I believe that having some kind of action plan is unavoidable; after all, people always have a plan when realizing a complex task. In contrast to most planned interactions between clients and servers, we want the client to respond dynamically to the current application state. This is why, even though a plan indicates the steps, the interaction happens through hypermedia by activating the relevant controls. “Hypermedia as the engine of application state” remains a valid interaction model, as long as we accept that the information publisher cannot foresee all possible actions, and thus adjust accordingly (for instance, through distributed affordance). Furthermore, the active use of hypermedia reduces the amount of out-of-band information to a minimum. If the API descriptions are offered and consumed in a dynamic way, the interaction happens entirely in-band.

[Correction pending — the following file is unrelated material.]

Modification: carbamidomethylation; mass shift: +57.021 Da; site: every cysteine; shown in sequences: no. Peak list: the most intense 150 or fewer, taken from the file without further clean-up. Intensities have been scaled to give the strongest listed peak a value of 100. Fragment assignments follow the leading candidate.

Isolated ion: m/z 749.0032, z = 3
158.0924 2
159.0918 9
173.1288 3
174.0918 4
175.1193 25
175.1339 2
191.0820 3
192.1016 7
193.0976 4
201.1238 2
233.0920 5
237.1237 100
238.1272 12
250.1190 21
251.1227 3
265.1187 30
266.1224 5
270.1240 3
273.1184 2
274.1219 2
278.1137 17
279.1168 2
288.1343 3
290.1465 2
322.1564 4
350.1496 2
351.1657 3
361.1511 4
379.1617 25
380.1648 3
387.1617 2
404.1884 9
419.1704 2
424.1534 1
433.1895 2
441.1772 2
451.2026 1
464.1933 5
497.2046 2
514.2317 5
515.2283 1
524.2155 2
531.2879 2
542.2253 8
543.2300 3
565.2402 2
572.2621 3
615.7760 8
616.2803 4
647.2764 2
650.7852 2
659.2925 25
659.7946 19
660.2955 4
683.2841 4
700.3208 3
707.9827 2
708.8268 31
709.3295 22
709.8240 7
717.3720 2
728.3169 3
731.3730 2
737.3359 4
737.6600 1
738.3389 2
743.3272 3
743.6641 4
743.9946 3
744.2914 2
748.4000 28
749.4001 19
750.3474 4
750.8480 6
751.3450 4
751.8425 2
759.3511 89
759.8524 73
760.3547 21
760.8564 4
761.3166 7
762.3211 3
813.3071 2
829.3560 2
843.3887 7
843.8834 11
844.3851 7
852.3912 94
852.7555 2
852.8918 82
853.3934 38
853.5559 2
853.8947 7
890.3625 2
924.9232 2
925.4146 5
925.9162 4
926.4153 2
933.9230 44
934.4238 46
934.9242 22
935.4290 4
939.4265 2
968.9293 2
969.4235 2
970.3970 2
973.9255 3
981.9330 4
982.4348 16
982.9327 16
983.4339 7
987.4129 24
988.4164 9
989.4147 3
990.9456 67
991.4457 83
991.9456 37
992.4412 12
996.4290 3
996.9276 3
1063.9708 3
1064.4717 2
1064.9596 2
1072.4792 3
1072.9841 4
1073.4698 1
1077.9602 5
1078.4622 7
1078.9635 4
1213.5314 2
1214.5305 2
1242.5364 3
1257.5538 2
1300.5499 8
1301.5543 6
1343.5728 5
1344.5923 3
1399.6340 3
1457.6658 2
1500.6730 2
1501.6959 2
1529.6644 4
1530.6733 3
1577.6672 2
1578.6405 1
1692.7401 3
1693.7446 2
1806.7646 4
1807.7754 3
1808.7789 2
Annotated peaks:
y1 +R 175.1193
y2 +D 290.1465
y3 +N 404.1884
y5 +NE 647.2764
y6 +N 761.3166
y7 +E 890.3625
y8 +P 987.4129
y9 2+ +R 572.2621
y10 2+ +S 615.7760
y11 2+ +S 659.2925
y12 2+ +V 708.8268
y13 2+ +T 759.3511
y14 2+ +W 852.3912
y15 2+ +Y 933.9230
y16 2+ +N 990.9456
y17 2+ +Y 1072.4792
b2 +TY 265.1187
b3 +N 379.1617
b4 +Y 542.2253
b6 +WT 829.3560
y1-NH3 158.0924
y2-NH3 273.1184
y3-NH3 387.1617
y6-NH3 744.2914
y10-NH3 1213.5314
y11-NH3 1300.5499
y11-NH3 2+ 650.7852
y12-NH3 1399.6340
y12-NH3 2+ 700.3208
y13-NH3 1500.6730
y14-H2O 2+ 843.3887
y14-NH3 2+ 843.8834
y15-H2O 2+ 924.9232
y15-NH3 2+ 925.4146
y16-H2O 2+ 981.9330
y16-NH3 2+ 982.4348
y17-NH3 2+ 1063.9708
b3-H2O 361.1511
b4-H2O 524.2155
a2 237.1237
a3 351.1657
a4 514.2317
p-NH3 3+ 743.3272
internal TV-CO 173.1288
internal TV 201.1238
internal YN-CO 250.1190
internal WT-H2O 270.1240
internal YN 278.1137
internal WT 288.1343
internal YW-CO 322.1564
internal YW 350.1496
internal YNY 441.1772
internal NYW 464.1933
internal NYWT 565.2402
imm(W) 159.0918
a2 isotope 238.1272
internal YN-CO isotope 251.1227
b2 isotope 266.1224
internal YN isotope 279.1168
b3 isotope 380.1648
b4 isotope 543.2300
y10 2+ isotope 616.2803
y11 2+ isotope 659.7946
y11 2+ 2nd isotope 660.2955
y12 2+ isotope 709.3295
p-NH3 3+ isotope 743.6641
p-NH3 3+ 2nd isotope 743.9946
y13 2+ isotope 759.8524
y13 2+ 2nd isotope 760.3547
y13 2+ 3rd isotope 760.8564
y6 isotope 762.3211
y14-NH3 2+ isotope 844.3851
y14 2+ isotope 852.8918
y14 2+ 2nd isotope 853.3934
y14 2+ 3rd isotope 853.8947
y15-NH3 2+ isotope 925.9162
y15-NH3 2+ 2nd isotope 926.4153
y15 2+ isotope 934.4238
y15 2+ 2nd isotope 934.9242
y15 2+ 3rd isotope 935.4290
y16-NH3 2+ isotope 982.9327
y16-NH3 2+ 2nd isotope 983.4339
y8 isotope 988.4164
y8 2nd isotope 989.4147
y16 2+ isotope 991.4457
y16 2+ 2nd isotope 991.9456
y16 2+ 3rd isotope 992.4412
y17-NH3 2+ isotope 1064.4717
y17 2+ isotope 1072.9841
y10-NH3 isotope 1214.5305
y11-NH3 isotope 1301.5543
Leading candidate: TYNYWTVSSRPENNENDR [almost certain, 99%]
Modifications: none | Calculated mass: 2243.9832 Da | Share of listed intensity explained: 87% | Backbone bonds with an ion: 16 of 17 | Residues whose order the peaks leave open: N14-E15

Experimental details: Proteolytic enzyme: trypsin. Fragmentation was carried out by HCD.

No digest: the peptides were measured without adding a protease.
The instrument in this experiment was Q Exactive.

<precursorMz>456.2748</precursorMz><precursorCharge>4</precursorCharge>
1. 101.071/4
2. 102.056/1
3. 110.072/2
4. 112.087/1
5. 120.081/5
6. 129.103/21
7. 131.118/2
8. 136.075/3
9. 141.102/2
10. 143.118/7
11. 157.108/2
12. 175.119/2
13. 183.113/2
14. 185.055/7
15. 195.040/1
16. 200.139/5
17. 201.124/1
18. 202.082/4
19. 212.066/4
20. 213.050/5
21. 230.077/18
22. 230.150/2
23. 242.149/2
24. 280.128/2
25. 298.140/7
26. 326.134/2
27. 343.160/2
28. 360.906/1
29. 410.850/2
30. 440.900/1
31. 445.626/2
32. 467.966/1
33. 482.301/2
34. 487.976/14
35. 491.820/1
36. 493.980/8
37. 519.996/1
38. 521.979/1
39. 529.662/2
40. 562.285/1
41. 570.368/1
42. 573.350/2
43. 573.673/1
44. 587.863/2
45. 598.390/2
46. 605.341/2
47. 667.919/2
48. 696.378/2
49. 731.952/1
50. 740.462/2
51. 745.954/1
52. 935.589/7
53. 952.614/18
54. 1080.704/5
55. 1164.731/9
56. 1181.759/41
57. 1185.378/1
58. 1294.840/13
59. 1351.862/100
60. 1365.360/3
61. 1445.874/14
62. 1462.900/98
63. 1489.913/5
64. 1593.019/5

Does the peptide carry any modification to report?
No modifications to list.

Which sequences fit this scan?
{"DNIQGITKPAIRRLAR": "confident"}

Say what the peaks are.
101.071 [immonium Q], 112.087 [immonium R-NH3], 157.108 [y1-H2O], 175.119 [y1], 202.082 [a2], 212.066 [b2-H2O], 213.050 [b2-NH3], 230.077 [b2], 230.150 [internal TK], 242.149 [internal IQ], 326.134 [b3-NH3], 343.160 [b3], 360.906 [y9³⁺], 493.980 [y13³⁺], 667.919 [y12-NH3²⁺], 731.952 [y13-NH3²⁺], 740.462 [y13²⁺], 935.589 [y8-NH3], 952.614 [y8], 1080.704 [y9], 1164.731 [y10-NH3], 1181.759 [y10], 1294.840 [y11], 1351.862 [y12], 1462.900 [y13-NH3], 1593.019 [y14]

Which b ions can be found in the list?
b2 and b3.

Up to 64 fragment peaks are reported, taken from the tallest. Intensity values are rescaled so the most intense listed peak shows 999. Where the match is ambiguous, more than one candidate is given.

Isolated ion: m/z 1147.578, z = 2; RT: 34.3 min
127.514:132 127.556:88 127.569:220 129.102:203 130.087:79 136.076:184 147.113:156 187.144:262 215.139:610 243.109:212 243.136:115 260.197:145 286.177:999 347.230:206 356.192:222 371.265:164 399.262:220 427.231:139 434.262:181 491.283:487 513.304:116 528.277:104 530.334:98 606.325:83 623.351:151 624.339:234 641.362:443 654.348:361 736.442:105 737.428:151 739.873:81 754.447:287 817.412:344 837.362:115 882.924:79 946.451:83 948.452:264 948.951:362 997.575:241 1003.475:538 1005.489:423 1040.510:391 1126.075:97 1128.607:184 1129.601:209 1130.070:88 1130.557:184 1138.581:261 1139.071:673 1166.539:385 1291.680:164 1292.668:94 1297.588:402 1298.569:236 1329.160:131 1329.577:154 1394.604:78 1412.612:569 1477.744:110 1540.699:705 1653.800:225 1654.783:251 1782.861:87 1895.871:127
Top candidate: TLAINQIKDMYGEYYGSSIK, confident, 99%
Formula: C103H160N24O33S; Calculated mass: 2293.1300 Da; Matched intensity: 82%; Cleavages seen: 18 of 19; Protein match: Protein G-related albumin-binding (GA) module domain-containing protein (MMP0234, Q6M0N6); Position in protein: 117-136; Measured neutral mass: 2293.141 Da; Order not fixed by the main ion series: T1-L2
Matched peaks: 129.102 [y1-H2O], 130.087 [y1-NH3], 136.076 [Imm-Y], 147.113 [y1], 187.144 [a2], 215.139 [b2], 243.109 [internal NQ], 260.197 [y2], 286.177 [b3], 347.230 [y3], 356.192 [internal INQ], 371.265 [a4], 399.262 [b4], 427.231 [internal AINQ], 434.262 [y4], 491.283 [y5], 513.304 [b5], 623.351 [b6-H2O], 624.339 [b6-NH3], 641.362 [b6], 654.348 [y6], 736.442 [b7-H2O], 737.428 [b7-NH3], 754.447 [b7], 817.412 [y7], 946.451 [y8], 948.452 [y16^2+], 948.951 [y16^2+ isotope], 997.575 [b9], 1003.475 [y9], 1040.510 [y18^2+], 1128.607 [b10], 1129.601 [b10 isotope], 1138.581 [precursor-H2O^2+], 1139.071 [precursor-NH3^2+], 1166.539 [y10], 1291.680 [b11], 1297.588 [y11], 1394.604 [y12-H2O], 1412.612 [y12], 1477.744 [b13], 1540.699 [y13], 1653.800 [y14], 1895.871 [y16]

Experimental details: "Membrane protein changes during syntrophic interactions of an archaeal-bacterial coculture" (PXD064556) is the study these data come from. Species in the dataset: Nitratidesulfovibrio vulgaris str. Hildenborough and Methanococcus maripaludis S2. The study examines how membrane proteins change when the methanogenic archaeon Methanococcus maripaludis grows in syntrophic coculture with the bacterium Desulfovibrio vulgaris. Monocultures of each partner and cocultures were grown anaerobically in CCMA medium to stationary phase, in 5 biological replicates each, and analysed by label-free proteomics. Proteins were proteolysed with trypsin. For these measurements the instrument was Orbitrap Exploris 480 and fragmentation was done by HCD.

In order to satisfy a given goal, N3 reasoners can instantiate RESTdesc descriptions into a composition.This composition is generated by their built-in proof mechanism without requiring any plugins, as RESTdesc descriptions act as regular N3 rules. The resulting proof should be interpreted as a pre-proof, which assumes the used Web APIs behave as described. After executing the composition through the hypermedia-driven process, we obtain a post-proof with the actual values obtained through the APIs. This proof-based mechanism enables agents to autonomously determine a plan and execute it in a fully hypermedia-driven way.

How can semantic hypermedia improve the serendipitous reuse of data and applications on the Web?